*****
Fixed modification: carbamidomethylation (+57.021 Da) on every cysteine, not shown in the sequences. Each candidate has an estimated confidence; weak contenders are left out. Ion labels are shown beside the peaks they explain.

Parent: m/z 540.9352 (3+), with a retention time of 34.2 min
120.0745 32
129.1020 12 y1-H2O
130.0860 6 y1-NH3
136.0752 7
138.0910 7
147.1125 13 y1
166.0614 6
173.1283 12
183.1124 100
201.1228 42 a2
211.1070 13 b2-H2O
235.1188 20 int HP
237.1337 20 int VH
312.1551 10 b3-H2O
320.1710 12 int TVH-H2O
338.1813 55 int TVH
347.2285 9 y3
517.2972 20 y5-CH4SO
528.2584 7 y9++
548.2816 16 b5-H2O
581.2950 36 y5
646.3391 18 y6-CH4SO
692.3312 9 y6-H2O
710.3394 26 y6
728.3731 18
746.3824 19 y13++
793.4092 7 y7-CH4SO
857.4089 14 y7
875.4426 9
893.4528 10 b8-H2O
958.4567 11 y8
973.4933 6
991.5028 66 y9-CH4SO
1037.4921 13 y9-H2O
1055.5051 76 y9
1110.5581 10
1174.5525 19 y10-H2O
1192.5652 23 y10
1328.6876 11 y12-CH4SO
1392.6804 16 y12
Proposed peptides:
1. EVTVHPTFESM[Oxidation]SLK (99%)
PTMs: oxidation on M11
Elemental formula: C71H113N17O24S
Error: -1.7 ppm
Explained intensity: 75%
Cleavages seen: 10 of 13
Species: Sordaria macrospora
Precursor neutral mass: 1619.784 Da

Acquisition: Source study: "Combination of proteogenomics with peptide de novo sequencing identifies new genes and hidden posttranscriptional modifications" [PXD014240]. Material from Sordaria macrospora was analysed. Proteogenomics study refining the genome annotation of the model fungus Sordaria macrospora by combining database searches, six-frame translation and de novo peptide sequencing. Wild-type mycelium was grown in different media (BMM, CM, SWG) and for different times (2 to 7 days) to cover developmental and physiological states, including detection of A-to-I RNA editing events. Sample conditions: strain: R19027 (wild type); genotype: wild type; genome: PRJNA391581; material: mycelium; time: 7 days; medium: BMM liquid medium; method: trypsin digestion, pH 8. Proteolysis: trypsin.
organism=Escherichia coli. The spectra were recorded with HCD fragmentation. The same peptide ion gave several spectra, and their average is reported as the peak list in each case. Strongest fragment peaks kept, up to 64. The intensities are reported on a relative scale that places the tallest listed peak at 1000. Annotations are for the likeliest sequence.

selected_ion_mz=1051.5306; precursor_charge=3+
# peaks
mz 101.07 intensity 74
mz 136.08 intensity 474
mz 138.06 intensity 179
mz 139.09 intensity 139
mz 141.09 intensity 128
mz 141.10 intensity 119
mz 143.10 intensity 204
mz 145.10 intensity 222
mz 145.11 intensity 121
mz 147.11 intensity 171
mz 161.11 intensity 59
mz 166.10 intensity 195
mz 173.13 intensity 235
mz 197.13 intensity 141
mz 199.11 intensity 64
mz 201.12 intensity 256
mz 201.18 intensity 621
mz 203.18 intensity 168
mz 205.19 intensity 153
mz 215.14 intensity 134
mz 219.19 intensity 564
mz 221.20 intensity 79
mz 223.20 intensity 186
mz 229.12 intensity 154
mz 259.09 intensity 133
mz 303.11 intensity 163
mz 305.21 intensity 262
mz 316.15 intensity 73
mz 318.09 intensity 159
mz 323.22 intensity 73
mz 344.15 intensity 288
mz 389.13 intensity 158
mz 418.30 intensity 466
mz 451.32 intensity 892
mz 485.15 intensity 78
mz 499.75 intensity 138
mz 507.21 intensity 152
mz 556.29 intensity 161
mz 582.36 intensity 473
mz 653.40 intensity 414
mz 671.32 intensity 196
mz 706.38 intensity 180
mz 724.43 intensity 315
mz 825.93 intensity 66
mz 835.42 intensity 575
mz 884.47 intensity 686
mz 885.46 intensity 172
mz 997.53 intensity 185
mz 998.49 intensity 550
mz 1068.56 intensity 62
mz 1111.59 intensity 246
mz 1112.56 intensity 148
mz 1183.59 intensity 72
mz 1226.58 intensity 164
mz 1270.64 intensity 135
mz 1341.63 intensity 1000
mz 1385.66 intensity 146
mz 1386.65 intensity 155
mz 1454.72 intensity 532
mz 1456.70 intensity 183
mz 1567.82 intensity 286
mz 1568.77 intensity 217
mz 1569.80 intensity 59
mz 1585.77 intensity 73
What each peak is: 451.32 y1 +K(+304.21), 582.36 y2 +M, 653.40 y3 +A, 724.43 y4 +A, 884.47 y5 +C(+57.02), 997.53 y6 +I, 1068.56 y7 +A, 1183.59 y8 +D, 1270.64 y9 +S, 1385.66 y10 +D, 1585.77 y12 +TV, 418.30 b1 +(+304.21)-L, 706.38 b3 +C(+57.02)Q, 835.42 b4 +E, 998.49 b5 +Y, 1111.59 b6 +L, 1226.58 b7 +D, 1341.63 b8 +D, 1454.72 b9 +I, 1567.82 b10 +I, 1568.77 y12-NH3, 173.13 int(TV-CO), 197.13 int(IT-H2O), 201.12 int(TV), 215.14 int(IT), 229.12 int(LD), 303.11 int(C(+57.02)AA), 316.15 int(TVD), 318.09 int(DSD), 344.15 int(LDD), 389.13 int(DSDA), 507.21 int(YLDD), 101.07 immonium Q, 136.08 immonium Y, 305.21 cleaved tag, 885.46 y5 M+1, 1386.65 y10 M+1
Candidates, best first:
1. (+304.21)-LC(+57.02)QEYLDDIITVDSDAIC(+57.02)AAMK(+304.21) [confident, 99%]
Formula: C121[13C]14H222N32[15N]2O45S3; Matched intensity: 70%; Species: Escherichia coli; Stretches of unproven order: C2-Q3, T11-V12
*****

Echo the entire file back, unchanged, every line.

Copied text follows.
Fixed modification: carbamidomethylation (+57.021 Da) on every cysteine, not shown in the sequences. Each candidate has an estimated confidence; weak contenders are left out. Ion labels are shown beside the peaks they explain.

Parent: m/z 540.9352 (3+), with a retention time of 34.2 min
120.0745 32
129.1020 12 y1-H2O
130.0860 6 y1-NH3
136.0752 7
138.0910 7
147.1125 13 y1
166.0614 6
173.1283 12
183.1124 100
201.1228 42 a2
211.1070 13 b2-H2O
235.1188 20 int HP
237.1337 20 int VH
312.1551 10 b3-H2O
320.1710 12 int TVH-H2O
338.1813 55 int TVH
347.2285 9 y3
517.2972 20 y5-CH4SO
528.2584 7 y9++
548.2816 16 b5-H2O
581.2950 36 y5
646.3391 18 y6-CH4SO
692.3312 9 y6-H2O
710.3394 26 y6
728.3731 18
746.3824 19 y13++
793.4092 7 y7-CH4SO
857.4089 14 y7
875.4426 9
893.4528 10 b8-H2O
958.4567 11 y8
973.4933 6
991.5028 66 y9-CH4SO
1037.4921 13 y9-H2O
1055.5051 76 y9
1110.5581 10
1174.5525 19 y10-H2O
1192.5652 23 y10
1328.6876 11 y12-CH4SO
1392.6804 16 y12
Proposed peptides:
1. EVTVHPTFESM[Oxidation]SLK (99%)
PTMs: oxidation on M11
Elemental formula: C71H113N17O24S
Error: -1.7 ppm
Explained intensity: 75%
Cleavages seen: 10 of 13
Species: Sordaria macrospora
Precursor neutral mass: 1619.784 Da

Acquisition: Source study: "Combination of proteogenomics with peptide de novo sequencing identifies new genes and hidden posttranscriptional modifications" [PXD014240]. Material from Sordaria macrospora was analysed. Proteogenomics study refining the genome annotation of the model fungus Sordaria macrospora by combining database searches, six-frame translation and de novo peptide sequencing. Wild-type mycelium was grown in different media (BMM, CM, SWG) and for different times (2 to 7 days) to cover developmental and physiological states, including detection of A-to-I RNA editing events. Sample conditions: strain: R19027 (wild type); genotype: wild type; genome: PRJNA391581; material: mycelium; time: 7 days; medium: BMM liquid medium; method: trypsin digestion, pH 8. Proteolysis: trypsin.
organism=Escherichia coli. The spectra were recorded with HCD fragmentation. The same peptide ion gave several spectra, and their average is reported as the peak list in each case. Strongest fragment peaks kept, up to 64. The intensities are reported on a relative scale that places the tallest listed peak at 1000. Annotations are for the likeliest sequence.

selected_ion_mz=1051.5306; precursor_charge=3+
# peaks
mz 101.07 intensity 74
mz 136.08 intensity 474
mz 138.06 intensity 179
mz 139.09 intensity 139
mz 141.09 intensity 128
mz 141.10 intensity 119
mz 143.10 intensity 204
mz 145.10 intensity 222
mz 145.11 intensity 121
mz 147.11 intensity 171
mz 161.11 intensity 59
mz 166.10 intensity 195
mz 173.13 intensity 235
mz 197.13 intensity 141
mz 199.11 intensity 64
mz 201.12 intensity 256
mz 201.18 intensity 621
mz 203.18 intensity 168
mz 205.19 intensity 153
mz 215.14 intensity 134
mz 219.19 intensity 564
mz 221.20 intensity 79
mz 223.20 intensity 186
mz 229.12 intensity 154
mz 259.09 intensity 133
mz 303.11 intensity 163
mz 305.21 intensity 262
mz 316.15 intensity 73
mz 318.09 intensity 159
mz 323.22 intensity 73
mz 344.15 intensity 288
mz 389.13 intensity 158
mz 418.30 intensity 466
mz 451.32 intensity 892
mz 485.15 intensity 78
mz 499.75 intensity 138
mz 507.21 intensity 152
mz 556.29 intensity 161
mz 582.36 intensity 473
mz 653.40 intensity 414
mz 671.32 intensity 196
mz 706.38 intensity 180
mz 724.43 intensity 315
mz 825.93 intensity 66
mz 835.42 intensity 575
mz 884.47 intensity 686
mz 885.46 intensity 172
mz 997.53 intensity 185
mz 998.49 intensity 550
mz 1068.56 intensity 62
mz 1111.59 intensity 246
mz 1112.56 intensity 148
mz 1183.59 intensity 72
mz 1226.58 intensity 164
mz 1270.64 intensity 135
mz 1341.63 intensity 1000
mz 1385.66 intensity 146
mz 1386.65 intensity 155
mz 1454.72 intensity 532
mz 1456.70 intensity 183
mz 1567.82 intensity 286
mz 1568.77 intensity 217
mz 1569.80 intensity 59
mz 1585.77 intensity 73
What each peak is: 451.32 y1 +K(+304.21), 582.36 y2 +M, 653.40 y3 +A, 724.43 y4 +A, 884.47 y5 +C(+57.02), 997.53 y6 +I, 1068.56 y7 +A, 1183.59 y8 +D, 1270.64 y9 +S, 1385.66 y10 +D, 1585.77 y12 +TV, 418.30 b1 +(+304.21)-L, 706.38 b3 +C(+57.02)Q, 835.42 b4 +E, 998.49 b5 +Y, 1111.59 b6 +L, 1226.58 b7 +D, 1341.63 b8 +D, 1454.72 b9 +I, 1567.82 b10 +I, 1568.77 y12-NH3, 173.13 int(TV-CO), 197.13 int(IT-H2O), 201.12 int(TV), 215.14 int(IT), 229.12 int(LD), 303.11 int(C(+57.02)AA), 316.15 int(TVD), 318.09 int(DSD), 344.15 int(LDD), 389.13 int(DSDA), 507.21 int(YLDD), 101.07 immonium Q, 136.08 immonium Y, 305.21 cleaved tag, 885.46 y5 M+1, 1386.65 y10 M+1
Candidates, best first:
1. (+304.21)-LC(+57.02)QEYLDDIITVDSDAIC(+57.02)AAMK(+304.21) [confident, 99%]
Formula: C121[13C]14H222N32[15N]2O45S3; Matched intensity: 70%; Species: Escherichia coli; Stretches of unproven order: C2-Q3, T11-V12